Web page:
Mississippi River Ministry

The Mississippi river region is a land of dichotomies. While it has served as an icon of commerce for generations, the Mississippi river winds its way through some of the most impoverished and underserved areas in the nation. It's rural terrain holds many of the same struggles, like drug abuse and homelessness, that are usually associated with inner-city life. And while it's located securely in the Bible belt, much of the population is unreached with the gospel.

In an area that's been called the "third world along the Mississippi" because of its poverty (as much as 20 percent of the population lives below the poverty line), the Mississippi River Ministry helps Southern Baptists evangelize, strengthen existing churches and start new churches in 220 counties and parishes. Over 50 individual ministry efforts comprise the Mississippi River Ministry offering a wide range of services from food to childcare to job training to education. By ministering to and meeting physical needs of people living in this underserved area, doors are opened for the gospel to spread and multiply. "This ministry believes that whatever the question is, Jesus is the answer," says one ministry leader.

Mississippi River Ministry addresses needs through the development and coordination of volunteer mission projects, working with local churches and associations. The ministry is a partnership of the area's eight state conventions (Arkansas, Illinois, Iowa, Kentucky, Louisiana, Missouri, Mississippi, Tennessee), the North American Mission Board and Woman’s Missionary Union.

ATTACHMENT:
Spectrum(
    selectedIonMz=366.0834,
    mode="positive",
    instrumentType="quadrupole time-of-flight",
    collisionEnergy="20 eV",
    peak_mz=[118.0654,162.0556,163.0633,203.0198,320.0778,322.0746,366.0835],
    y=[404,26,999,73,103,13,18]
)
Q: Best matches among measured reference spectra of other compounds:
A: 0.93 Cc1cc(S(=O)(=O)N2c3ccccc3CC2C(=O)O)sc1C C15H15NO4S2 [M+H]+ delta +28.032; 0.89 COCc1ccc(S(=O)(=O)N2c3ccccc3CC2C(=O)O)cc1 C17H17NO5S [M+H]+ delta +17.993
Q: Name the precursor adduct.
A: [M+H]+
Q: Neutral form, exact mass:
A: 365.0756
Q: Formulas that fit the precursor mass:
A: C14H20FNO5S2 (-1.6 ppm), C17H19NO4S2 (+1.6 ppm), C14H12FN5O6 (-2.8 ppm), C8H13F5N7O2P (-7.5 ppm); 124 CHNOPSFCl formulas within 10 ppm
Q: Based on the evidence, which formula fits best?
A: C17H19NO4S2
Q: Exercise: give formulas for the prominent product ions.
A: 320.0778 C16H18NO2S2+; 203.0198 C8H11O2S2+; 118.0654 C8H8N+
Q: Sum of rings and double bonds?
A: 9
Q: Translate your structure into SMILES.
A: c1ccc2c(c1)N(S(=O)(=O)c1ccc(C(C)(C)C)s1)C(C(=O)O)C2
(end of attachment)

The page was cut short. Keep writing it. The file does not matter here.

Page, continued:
Because of the poverty associated with this region, residents often encounter difficulties accessing necessary goods and services, and the area is plagued with

· Inadequate health care
Infant mortality rates are the highest in the nation, the ratio of doctors and nurses to population is the lowest, and in some counties newborns stand less chance of survival than in Chile, Cuba, or Malaysia.

· Substandard housing and homelessness
Generation after generation in the Mississippi river area struggles to live without basic human needs. One study showed 30 percent of residents live in substandard housing.

· A lack of education
Slightly more than 50 percent of the people 25 years of age and older have a high school diploma, and illiteracy rates are high.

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